|On Teaching seminar will be Thursday|
The next "On Teaching" seminar of the semester, “Poetry as a Tool for Teaching Across the Disciplines,” will take place Thursday, Dec. 3, from 12:30 to 1:30 p.m. in the Red River Valley Room of the Memorial Union.
When faculty think of asking their students to write in their classes, it is fair to say that poetry is probably not the first thing they think of. Given the challenges of assigning and responding to writing, shouldn't faculty ask students to write academic prose, or, at the very least, expository writing, not poetry?
Poetry offers at least three advantages over other types of academic writing. First, the act of writing poetry encourages students to develop a personal and emotional connection to the subject that they are studying. All too often, when writing, students go into auto-pilot and think that their only job is to figure out what the teacher wants and give it to them. But, when writing poetry, students are forced to shut off the automatic pilot. In addition, when students are asked to write poetry in their classes they learn to find fresh insights into their learning as well as imaginative and innovative ways to communicate that learning with others.
Second, most poems are short; and, because of this brevity, it is easy to find a way to integrate them into class activities. It takes only seconds to read a student written poem out loud, yet the poem might bring up important issues about the course content. Finally, because of this brevity, poetry requires the writer to pay close attention to physical, textual, or other details. This attention to detail is an important skill throughout the academy. And the ability to write a poem about one of these details that, for instance, compares electron transport to riding in a cab, as one student did in a biology class, demonstrates the ability to exercise the important skills of both creative and critical thinking in one very short piece of writing.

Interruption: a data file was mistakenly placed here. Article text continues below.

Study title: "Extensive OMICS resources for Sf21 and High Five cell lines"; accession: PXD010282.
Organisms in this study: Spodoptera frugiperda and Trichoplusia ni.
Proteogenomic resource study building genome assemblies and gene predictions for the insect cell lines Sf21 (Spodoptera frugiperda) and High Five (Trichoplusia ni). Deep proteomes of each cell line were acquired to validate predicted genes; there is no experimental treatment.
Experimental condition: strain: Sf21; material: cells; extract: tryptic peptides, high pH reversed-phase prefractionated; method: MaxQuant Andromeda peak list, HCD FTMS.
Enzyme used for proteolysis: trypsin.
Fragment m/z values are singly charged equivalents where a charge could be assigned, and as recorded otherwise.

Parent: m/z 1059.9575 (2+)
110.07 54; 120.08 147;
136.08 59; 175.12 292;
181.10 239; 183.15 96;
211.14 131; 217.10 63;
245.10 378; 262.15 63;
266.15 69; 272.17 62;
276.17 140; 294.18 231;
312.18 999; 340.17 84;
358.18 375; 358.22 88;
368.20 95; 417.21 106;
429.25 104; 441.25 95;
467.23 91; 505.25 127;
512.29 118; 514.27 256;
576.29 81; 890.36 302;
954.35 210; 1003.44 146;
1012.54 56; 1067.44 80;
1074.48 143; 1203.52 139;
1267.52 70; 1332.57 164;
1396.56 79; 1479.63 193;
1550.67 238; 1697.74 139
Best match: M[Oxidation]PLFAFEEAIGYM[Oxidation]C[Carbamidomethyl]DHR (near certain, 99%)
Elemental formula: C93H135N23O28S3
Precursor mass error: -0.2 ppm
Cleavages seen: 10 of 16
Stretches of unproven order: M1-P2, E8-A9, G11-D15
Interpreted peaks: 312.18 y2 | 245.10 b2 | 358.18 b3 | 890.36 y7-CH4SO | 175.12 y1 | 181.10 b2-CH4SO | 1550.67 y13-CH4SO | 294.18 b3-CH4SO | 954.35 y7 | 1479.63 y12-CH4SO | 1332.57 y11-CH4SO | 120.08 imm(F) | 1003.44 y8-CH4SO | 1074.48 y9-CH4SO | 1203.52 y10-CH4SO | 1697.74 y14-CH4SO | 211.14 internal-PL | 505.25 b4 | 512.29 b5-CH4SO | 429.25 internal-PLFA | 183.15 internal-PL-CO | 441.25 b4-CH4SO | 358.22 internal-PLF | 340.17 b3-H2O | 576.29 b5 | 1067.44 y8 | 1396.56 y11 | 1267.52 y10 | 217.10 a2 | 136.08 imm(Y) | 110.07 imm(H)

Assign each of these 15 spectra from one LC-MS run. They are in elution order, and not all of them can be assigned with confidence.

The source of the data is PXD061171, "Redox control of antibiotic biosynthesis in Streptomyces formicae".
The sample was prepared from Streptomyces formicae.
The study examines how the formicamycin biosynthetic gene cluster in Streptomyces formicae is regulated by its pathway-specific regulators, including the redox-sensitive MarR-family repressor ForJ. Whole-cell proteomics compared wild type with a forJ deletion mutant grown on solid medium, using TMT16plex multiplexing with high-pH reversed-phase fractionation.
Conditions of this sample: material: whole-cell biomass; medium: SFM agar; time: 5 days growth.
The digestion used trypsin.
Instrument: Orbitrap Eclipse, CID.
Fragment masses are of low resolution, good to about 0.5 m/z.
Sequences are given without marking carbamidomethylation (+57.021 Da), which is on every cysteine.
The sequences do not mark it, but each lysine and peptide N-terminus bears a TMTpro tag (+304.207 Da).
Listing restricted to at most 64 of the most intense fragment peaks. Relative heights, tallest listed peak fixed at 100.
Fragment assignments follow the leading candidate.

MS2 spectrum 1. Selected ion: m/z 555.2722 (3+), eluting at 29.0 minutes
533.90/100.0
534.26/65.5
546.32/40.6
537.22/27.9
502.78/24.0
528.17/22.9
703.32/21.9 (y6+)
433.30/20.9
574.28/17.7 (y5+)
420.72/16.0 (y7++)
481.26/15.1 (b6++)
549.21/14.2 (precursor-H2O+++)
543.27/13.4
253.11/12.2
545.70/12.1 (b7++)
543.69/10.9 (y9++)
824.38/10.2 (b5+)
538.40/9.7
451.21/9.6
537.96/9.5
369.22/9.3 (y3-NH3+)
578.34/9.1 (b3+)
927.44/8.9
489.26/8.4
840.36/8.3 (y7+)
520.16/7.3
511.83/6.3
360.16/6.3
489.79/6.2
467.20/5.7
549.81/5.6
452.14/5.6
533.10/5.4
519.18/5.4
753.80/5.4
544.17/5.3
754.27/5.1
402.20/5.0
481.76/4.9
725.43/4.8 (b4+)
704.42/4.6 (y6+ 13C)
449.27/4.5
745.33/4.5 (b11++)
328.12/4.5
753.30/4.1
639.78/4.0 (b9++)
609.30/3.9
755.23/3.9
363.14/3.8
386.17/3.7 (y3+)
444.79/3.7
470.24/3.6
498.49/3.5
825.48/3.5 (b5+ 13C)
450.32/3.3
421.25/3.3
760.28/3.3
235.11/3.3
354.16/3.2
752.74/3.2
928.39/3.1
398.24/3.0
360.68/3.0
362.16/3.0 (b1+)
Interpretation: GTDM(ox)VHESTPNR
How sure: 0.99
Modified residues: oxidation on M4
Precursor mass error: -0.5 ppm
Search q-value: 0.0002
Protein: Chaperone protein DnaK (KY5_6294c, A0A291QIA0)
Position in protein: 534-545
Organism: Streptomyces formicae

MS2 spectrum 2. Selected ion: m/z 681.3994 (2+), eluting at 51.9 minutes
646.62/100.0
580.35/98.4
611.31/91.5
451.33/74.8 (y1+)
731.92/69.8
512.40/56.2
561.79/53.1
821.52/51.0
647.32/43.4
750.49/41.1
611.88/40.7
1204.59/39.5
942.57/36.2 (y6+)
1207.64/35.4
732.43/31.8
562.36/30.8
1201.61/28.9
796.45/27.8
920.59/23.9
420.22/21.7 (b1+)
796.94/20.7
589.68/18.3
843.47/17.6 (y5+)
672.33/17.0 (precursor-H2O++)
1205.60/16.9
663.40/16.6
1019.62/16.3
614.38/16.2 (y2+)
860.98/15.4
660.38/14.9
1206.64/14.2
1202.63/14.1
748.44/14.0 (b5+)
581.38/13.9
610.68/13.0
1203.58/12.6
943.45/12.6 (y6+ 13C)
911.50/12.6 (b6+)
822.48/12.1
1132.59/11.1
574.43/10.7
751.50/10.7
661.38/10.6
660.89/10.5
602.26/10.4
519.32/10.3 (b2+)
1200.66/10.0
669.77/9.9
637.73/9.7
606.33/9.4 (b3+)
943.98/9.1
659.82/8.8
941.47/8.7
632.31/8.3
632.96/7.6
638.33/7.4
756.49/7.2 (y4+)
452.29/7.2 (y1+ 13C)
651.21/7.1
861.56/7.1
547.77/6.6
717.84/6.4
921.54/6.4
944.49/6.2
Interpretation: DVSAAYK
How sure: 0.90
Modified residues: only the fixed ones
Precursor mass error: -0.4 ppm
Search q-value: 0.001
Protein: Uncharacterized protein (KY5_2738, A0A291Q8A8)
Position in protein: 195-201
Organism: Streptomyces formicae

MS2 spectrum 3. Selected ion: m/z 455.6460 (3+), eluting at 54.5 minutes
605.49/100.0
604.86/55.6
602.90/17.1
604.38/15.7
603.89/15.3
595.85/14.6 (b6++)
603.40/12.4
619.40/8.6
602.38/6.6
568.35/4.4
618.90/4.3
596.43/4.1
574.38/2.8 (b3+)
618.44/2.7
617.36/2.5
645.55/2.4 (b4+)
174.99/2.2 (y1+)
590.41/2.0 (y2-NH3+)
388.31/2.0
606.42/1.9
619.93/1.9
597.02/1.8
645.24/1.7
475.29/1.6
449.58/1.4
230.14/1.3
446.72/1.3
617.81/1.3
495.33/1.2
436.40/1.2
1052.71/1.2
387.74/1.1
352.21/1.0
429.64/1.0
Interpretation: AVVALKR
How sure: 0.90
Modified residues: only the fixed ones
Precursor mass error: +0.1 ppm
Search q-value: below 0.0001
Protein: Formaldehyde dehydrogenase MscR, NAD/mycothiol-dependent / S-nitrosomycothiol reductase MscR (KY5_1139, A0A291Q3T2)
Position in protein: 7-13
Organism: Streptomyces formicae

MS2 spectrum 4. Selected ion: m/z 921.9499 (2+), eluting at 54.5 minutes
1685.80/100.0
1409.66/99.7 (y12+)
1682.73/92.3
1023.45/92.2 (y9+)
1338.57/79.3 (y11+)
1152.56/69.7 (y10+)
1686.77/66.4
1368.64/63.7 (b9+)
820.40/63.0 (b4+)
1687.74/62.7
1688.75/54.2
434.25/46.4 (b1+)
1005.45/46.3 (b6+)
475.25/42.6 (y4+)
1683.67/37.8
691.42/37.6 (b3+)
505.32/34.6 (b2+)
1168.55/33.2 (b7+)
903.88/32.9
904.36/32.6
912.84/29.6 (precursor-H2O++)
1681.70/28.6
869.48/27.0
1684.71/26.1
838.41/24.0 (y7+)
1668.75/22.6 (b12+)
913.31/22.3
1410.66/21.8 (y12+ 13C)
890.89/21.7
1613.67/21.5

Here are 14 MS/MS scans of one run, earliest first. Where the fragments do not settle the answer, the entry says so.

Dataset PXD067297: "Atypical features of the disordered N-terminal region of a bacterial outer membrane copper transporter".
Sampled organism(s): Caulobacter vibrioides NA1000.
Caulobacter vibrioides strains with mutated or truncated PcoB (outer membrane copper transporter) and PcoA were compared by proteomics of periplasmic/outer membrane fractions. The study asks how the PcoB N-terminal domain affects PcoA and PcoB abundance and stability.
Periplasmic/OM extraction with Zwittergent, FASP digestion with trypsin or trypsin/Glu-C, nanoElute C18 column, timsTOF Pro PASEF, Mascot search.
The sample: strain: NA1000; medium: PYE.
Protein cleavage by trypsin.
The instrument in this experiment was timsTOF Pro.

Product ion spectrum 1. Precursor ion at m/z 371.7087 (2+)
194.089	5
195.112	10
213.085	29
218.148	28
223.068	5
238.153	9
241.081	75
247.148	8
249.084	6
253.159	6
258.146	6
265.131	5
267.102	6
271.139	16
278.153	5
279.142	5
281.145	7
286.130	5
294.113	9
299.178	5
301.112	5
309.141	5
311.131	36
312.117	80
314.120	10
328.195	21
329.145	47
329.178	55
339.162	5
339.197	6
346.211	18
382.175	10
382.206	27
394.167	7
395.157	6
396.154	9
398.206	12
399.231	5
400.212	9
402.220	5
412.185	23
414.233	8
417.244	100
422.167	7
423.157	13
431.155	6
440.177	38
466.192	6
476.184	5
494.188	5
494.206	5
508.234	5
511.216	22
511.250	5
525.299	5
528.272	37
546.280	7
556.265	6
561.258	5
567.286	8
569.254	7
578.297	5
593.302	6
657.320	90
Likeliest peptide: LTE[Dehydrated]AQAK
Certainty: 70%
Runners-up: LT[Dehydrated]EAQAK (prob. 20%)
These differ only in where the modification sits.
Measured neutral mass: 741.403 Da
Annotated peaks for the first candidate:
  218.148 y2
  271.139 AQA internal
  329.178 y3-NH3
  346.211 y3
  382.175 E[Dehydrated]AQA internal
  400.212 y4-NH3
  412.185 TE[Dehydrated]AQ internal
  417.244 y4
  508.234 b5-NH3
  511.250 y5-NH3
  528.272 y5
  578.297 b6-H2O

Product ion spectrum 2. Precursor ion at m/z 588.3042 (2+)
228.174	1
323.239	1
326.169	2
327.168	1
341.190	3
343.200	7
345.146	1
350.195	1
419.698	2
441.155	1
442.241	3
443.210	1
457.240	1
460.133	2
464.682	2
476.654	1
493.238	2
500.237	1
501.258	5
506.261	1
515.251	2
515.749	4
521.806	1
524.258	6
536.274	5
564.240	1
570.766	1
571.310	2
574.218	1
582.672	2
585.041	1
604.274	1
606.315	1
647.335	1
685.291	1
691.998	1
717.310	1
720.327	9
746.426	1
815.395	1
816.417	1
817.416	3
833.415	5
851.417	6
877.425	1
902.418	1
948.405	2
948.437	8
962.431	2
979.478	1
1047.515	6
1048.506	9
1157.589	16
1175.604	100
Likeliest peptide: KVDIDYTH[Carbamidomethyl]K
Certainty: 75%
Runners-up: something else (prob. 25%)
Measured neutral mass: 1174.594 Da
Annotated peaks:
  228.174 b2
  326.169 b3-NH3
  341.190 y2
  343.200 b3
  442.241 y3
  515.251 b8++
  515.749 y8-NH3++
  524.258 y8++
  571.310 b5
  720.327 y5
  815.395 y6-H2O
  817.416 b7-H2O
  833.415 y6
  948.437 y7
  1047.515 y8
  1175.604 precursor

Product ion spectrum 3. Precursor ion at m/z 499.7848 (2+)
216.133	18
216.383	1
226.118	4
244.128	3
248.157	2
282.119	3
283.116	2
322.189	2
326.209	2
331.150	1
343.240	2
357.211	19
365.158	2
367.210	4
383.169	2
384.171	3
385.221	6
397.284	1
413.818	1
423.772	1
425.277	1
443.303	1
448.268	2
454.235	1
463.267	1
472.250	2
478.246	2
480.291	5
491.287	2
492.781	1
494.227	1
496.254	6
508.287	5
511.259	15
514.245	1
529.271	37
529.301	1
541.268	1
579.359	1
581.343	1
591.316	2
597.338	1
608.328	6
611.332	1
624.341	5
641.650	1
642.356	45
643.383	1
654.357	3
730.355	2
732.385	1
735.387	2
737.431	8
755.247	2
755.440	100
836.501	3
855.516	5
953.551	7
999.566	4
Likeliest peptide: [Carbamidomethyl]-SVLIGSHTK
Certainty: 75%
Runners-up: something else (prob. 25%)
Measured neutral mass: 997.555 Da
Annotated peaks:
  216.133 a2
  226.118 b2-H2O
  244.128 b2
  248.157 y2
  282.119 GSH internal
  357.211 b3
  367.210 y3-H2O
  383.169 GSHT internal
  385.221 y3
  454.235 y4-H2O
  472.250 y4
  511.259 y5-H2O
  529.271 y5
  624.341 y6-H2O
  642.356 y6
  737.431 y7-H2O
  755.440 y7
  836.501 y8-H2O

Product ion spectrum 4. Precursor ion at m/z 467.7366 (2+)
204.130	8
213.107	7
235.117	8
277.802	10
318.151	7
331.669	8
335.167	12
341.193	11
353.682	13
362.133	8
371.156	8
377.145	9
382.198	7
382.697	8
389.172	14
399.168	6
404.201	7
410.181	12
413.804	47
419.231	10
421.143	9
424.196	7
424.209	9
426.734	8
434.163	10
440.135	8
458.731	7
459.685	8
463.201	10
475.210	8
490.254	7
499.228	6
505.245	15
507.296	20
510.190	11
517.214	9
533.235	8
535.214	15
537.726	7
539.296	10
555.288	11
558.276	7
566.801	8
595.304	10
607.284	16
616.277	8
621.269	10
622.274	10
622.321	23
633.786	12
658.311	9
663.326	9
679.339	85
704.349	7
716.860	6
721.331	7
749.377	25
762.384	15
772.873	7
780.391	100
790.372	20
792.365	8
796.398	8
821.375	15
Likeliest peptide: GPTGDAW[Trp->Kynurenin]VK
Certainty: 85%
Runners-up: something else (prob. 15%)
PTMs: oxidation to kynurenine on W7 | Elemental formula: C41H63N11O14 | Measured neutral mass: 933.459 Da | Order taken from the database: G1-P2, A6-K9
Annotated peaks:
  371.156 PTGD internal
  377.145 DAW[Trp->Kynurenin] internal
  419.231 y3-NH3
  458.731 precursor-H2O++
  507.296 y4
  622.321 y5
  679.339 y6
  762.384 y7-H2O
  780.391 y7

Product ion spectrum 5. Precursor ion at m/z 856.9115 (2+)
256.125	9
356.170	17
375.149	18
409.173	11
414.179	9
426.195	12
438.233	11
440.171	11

In this seminar, participants will learn about haiku, a short and simple form of imagistic poetry with three lines of just seventeen syllables, as an example of poetry that has been used as a tool for learning in a variety of disciplines. Haiku is easy to learn and easy to teach; if a person can count to seventeen, they can write a haiku. Yet, the brevity of haiku is only one of its virtues. A wide variety of poets, from Matsuo Basho to Richard Wright have written haiku simply to improve their own powers of observation. Perhaps the act of writing poetry might also help our students improve their powers of observation as well.
Please register by noon Tuesday, Dec. 1, to attend and reserve a lunch. Visit the Office of Instructional Development online (www.und.edu/dept/oid) to register. For information call Jana Hollands at 7-4998 or email email@example.com
-- Scott J. Baxter, coordinator, university Writing Program, firstname.lastname@example.org, 777-6381